Have you ever had that moment with your young child where you let them use the Magic Eraser or a spray bottle of Windex or a handheld vacuum for the first time and they spend the next 90 minutes excitedly cleaning every spot in your home while you watch in shock? It’s like they go crazy for their new responsibility and step up in the food chain because they were allowed to play the part of an adult! That’s what it was like watching the KES students at the Community Center. They were full of excited energy at the chance to do some heavy lifting and shelf organization. But really, they felt empowered to help and participate in an action bigger then themselves. This is the moment where their action becomes ownership over their learning and hopefully they feel that they are capable of making a difference. And maybe, just maybe, a few kids left feeling a responsibility, or how great it will feel, to give again.



November 17, 2016 – After school food delivery to the Northern Westchester Community Center.

And much like the action of delivering and stocking the food at The Northern Westchester Community Center, the students were given the chance to wrap the games and books collected during the December holiday giving drive. Empowering the children to wrap the donated holiday gifts for those in need in their own community adds that extra layer active giving. Delivering a donated item is helpful and gives the students a sense of accomplishment, but I was very impressed with how many students came to school on a weekday evening to take that extra step to wrap, some learning the art of gift wrapping for the first time, and bag the gifts for those in need. The action seems so simple and didn’t take the group more then an hour to complete yet it’s powerful when young people chose caring for their community over their daily routine. It left such a positive impression on me just witnessing the kids, so enthusiastic to help, and very happy to be part of the KES community.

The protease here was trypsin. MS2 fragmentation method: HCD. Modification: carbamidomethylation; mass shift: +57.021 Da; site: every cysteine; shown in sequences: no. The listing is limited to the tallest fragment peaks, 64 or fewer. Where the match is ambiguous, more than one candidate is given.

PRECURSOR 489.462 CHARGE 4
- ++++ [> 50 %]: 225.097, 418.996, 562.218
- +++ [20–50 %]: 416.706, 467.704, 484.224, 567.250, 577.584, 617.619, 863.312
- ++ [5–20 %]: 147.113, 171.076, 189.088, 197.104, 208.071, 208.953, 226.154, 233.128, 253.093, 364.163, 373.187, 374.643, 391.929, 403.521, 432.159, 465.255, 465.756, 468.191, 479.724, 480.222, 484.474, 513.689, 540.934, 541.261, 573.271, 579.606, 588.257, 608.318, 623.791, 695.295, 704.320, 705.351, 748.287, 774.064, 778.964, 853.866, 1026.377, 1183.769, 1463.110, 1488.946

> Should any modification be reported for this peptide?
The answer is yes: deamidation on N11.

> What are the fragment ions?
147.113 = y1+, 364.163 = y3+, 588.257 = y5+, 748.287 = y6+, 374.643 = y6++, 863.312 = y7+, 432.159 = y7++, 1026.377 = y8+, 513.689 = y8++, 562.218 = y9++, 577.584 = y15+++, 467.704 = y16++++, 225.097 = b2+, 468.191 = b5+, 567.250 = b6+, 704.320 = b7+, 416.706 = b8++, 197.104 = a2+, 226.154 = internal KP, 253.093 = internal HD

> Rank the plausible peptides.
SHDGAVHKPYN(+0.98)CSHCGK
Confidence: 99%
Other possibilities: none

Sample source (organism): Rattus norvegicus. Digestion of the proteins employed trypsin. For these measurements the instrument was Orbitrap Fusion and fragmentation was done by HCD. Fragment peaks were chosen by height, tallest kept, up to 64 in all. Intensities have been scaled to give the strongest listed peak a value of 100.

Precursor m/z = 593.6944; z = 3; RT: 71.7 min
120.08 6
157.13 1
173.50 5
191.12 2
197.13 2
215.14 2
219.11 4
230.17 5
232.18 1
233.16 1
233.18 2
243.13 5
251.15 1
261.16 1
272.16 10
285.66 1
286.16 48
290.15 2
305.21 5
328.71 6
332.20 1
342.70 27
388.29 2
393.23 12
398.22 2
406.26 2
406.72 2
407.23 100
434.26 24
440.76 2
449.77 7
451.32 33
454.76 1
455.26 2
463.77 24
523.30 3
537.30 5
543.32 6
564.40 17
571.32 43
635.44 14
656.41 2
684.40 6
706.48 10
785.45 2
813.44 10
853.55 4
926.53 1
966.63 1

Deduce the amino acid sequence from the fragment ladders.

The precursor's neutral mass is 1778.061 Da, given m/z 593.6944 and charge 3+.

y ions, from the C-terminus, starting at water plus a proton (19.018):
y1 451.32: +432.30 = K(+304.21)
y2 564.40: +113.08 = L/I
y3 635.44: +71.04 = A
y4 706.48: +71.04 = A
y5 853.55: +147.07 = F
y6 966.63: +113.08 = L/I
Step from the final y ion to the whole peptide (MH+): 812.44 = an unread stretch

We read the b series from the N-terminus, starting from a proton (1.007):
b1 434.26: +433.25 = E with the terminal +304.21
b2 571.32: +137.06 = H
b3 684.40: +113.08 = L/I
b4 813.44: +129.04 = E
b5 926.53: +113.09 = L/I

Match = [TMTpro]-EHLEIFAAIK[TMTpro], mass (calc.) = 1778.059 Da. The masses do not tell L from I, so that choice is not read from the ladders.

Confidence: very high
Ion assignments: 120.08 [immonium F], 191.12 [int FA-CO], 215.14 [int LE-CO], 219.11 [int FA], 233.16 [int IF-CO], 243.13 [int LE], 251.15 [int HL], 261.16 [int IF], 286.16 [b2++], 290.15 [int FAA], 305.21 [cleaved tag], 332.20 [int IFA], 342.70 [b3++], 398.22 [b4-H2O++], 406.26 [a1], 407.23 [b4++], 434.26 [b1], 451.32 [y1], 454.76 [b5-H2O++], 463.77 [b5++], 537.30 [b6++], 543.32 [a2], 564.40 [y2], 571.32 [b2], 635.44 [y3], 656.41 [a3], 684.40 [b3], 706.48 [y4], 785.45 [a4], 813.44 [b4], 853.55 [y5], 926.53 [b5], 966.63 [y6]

The holiday Gift Drive sponsored by the PTO for nearly 15 years. Pajamas and socks were collected by the kindergarten classes for The Northern Westchester Community Center, and first through fifth grades collected books and family games for the families in our own KES community.

December 19, 2016 – Holiday Sharing Wrap Night in the KES cafeteria

Chaired by Michelle Bieber & Beth Nevins

-Samantha Holcman


“Why are we getting email receipts from weird places?! Was our card stolen?”


“Why are we getting email receipts from weird places?! Was our card stolen?”

“No. I went to the Holiday Fair.”